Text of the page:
A quick internet search about the city of Heidelberg leads to a slew of results about Romantic Heidelberg. For example: “Fall in love with Romantic Heidelberg” or “Heidelberg: Germany at its most romantic” or “Visit many romantic places in Heidelberg.” The way the word “romantic” is tossed around conjures up images from a cheesy greeting card: couples walking hand-in-hand, candlelit dinners, a bed of rose pedals, hearts and red silk. Romantic may be a good descriptor for Heidelberg, but I’m not sure it’s primarily that kind of romance.
Last year Julius and I went spent the Pentecost holiday in Cinque Terre on the western coast of Italy. The Cinque Terre National Park is home to 5 colorful little fishing villages perched upon rocky cliffs and terraced hillsides over the deep-turquoise hued waters of the Ligurian Sea.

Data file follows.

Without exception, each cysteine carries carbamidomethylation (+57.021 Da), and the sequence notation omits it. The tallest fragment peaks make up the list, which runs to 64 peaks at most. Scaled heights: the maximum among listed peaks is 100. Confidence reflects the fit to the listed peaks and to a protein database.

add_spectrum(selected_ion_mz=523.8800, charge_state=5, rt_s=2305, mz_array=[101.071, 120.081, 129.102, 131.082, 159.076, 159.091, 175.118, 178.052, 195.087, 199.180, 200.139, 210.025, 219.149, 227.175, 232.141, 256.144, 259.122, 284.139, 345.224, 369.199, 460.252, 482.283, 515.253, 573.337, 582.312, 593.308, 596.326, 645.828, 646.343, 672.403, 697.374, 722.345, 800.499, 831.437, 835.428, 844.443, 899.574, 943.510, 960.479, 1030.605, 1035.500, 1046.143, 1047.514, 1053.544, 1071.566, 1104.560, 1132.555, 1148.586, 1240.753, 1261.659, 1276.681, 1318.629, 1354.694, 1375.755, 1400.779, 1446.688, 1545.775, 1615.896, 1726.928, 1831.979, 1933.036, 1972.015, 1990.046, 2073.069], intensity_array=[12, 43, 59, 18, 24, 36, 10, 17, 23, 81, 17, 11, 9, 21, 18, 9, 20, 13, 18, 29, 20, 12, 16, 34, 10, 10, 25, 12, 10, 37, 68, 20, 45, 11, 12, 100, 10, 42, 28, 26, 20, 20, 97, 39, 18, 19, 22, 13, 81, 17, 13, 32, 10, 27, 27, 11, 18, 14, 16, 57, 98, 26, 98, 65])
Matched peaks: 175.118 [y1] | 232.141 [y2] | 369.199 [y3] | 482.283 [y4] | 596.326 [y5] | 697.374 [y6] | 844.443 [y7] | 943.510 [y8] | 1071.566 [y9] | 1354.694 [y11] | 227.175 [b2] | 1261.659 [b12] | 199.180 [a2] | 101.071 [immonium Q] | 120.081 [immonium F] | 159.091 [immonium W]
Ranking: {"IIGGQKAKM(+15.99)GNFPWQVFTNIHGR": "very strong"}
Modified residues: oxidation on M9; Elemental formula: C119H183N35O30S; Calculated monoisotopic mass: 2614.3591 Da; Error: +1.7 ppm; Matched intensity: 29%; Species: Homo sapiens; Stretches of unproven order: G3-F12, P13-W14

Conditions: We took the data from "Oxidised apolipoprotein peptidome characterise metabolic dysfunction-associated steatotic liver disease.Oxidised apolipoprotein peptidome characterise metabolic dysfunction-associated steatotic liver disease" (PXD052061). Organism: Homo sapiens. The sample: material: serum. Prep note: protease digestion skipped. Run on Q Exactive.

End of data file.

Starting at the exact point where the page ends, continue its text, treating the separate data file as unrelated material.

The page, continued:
The five villages are Monterosso al Mare, Vernazza, Corniglia, Manarola and Riomaggiore. We stayed in Corniglia, the village in the center of the five, which is the only one that isn’t directly on the sea. It sits high up on a hill and is only accessible by climbing many, many stairs. We loved staying in Corniglia, because the day-tourist crowds aren’t as heavy there as in the other four villages, it has a great panoramic view of the ocean and the neighboring villages, and it offers good access to the hiking trails.